Guided visualization is one mind-body intervention that helps people overcome challenges. This form of guided meditation is subtle yet powerful. It calls for imaginative prowess in facing difficulties like post-traumatic stress disorder. Some athletes, scholars, and employees use it to improve their sense of well-being. Even patients recovering from surgery and undergoing therapy benefit from it. Learn more about guided visualization, including pros and cons of this practice, and see if this technique is helpful for you.
What Everyone Should Know About Guided Visualization
In this article:
- What Is Guided Visualization?
- Who Can Practice Guided Imagery Meditation?
- Pros of Guided Visualization
- Cons of Guided Visualization
What Is Guided Visualization?
Guided visualization is also referred to as guided imagery, deep relaxation, mental rehearsal, and self-hypnosis. Regardless of its name, this guided meditation practice requires exercising all of your senses. Through imagery techniques, the meditator exercises the mind to relax and create mental pictures. The process also includes focusing the mind to simulate how a specific event feels, smells, and sounds. Your creative visualization techniques can range from a simple visualization of how lifting 300lbs would feel to imagining what thousands of immune cells fighting cancer cells would look like.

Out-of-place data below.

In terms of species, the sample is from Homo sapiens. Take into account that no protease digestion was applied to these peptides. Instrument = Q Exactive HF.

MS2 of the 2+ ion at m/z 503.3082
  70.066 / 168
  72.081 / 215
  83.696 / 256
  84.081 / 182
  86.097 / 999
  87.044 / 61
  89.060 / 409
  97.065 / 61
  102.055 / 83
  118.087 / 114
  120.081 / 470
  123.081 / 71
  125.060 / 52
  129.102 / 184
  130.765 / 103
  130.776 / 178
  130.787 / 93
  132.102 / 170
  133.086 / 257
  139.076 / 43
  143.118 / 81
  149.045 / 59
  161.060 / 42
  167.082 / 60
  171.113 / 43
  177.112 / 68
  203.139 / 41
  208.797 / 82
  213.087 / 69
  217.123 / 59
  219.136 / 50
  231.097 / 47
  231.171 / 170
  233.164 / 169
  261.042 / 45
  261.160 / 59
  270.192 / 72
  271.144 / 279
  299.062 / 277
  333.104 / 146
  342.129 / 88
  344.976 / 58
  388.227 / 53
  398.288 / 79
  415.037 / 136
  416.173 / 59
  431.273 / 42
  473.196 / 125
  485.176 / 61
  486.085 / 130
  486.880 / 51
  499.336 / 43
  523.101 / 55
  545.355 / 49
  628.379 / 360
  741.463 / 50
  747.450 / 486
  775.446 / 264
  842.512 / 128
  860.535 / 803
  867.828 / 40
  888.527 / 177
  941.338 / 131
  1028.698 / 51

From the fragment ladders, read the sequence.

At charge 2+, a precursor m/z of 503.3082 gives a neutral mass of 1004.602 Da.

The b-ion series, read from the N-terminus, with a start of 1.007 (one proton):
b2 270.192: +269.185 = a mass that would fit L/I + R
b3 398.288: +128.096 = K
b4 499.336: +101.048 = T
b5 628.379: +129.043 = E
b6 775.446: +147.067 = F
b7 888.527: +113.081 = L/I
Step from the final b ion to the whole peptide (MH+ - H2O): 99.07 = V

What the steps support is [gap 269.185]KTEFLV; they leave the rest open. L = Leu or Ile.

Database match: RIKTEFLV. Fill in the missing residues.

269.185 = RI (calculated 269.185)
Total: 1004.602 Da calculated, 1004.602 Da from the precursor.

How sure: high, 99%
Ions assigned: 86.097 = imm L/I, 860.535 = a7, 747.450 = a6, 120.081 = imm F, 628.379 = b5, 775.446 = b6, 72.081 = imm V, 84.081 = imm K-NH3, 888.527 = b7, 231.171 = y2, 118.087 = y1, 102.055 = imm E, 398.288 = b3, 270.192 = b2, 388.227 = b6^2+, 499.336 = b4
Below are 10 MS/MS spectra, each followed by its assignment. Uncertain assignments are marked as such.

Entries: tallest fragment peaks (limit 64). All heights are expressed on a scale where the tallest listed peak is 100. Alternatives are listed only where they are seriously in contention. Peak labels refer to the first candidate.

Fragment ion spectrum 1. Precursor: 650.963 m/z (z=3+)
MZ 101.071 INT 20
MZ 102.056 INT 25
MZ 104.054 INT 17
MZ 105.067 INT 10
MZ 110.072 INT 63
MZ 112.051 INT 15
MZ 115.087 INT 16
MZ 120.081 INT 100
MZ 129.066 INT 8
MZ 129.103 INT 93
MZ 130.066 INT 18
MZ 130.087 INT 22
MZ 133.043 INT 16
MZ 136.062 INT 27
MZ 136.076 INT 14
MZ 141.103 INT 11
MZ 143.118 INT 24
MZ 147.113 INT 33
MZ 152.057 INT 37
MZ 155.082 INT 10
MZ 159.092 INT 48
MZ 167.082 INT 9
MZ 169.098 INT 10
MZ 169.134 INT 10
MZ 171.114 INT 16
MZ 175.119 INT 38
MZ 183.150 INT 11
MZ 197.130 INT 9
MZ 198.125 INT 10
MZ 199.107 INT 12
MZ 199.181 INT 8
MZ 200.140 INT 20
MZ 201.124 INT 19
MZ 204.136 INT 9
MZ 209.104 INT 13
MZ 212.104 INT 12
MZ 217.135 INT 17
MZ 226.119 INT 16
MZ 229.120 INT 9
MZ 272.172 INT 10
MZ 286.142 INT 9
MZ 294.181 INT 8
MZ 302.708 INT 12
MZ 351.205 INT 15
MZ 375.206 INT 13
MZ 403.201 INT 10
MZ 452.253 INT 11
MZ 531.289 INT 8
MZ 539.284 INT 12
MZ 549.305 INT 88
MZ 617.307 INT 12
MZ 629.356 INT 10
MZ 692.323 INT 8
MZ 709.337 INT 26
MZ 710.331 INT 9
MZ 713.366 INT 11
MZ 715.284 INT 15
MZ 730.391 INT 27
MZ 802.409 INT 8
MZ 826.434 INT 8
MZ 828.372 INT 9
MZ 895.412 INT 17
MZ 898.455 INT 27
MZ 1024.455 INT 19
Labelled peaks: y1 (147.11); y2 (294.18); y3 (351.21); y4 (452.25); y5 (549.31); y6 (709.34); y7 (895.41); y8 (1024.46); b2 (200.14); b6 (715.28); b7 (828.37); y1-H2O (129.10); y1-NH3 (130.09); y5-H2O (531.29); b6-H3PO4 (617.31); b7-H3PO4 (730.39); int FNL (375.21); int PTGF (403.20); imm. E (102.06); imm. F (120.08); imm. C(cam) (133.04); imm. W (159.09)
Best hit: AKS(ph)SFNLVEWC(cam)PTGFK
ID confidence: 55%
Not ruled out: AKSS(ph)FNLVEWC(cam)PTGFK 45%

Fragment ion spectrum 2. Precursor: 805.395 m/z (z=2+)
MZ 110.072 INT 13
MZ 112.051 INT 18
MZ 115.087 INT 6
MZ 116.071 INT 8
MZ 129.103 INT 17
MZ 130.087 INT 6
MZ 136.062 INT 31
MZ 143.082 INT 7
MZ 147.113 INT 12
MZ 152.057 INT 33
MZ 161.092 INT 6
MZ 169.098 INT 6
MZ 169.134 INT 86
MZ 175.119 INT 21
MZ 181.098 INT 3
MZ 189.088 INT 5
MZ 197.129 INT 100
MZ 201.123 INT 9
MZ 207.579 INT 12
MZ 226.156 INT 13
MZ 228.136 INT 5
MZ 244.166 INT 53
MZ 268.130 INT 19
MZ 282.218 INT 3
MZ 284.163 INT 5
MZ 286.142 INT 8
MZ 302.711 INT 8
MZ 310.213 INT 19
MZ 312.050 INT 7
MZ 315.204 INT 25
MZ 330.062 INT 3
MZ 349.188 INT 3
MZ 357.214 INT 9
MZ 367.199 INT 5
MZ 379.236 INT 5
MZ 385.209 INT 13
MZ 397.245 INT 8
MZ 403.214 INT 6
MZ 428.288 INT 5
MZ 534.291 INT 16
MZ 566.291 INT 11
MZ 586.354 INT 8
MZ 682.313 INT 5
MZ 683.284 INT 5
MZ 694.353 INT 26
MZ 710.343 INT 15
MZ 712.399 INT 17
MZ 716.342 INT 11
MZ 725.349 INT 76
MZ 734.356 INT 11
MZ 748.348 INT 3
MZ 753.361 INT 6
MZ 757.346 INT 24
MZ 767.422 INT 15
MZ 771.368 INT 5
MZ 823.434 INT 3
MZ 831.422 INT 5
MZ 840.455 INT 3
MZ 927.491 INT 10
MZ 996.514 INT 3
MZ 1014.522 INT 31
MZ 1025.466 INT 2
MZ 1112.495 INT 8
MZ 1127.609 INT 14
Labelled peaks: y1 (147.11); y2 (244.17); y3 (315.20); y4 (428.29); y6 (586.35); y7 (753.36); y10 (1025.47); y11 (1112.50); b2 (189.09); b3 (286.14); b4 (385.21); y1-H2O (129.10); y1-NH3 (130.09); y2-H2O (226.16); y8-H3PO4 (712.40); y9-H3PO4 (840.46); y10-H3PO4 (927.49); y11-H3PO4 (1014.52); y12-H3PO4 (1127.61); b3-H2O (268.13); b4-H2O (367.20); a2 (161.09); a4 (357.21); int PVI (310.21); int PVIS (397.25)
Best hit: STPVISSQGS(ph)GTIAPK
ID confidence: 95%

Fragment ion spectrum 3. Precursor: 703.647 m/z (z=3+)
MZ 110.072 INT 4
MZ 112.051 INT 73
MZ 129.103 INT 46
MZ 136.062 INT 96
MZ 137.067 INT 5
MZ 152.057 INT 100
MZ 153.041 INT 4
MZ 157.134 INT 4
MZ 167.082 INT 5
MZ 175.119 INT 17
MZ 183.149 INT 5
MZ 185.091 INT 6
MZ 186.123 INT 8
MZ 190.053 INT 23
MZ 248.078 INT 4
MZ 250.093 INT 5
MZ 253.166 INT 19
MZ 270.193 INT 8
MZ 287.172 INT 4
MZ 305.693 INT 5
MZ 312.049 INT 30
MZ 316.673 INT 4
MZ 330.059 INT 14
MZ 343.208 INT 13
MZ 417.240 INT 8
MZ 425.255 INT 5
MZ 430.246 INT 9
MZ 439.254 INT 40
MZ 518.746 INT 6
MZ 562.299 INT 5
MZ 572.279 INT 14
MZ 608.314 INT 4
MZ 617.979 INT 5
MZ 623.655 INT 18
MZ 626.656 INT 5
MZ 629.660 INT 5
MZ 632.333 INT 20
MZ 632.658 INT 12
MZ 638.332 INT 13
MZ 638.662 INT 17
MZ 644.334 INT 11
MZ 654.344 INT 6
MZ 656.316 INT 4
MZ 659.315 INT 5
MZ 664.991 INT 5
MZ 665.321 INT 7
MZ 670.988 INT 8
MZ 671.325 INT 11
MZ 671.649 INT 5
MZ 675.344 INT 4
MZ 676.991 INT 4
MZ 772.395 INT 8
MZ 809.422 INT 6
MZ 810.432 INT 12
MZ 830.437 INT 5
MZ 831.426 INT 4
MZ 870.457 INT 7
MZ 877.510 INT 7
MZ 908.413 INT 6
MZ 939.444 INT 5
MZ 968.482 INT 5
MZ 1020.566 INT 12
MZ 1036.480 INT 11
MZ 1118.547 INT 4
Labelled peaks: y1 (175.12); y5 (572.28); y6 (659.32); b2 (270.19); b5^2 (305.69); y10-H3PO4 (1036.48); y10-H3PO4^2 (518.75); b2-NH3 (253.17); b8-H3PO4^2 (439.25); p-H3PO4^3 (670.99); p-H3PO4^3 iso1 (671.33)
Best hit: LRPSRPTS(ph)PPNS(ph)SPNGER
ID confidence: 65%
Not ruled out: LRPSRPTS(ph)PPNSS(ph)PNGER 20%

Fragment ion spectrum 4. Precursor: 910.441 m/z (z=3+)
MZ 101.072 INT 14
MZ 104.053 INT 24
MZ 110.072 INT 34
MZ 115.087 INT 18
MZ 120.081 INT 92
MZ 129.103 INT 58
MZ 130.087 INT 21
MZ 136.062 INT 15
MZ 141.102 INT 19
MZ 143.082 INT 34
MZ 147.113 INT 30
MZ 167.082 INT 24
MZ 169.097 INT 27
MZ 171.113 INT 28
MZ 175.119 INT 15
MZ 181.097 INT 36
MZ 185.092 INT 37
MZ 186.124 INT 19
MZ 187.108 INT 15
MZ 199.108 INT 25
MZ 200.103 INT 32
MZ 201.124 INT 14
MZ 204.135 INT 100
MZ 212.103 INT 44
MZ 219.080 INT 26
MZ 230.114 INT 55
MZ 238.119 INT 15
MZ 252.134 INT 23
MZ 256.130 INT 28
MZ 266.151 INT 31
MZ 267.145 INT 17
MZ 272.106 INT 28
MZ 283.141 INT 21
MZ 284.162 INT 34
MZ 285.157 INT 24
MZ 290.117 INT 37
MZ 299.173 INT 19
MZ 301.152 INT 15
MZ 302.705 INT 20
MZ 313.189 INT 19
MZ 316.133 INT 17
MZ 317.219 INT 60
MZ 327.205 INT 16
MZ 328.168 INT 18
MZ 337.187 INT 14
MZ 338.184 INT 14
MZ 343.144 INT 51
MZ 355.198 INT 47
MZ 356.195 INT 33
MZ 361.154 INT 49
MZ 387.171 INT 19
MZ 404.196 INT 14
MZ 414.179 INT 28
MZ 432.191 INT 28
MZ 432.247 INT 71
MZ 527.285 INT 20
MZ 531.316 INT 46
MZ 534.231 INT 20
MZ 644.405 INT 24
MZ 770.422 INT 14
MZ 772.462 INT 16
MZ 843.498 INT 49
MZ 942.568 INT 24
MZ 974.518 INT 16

Who Can Practice Guided Imagery Meditation?
Many tutors promote guided imagery and visualization exercises as a convenient meditation practice for anyone. However, there are cases where people find themselves unable to stop the visualization of negative mental images. If you feel you may be susceptible to this kind of negative spiral, guided visualization may not be for you. Additionally, other types of meditation may be better for people who cannot sit still and focus their mind.
Pros of Guided Visualization
Guided visualization has been medically proven to reduce stress and anxiety, regulate blood pressure, and heighten immune cell activity. Other conditions that guided imagery help manage include post-traumatic stress disorder, chronic pain, and eating disorders. Doctors also regularly suggest guided imagery exercises for patients undergoing major surgical operations and therapy sessions. In fact, the visualization of a successful process helps increase the chances of your body surviving major operations.
Trivia: Do you know that many people believe in the healing power of one’s subconscious mind? People in the past practiced this so-called mind-body medicine. It is one of the most ancient healing practices people used before pharmaceutical medicines were invented. The famous Greek physician Hippocrates believed in the power of mind and emotions in influencing physical healing. He wrote this famous quote, “The natural healing force within each one of us is the greatest force in getting well.” Today, there are still many people who practice mind-body interventions to fight against the effect of stress in the body.
Mental and Psychological Benefits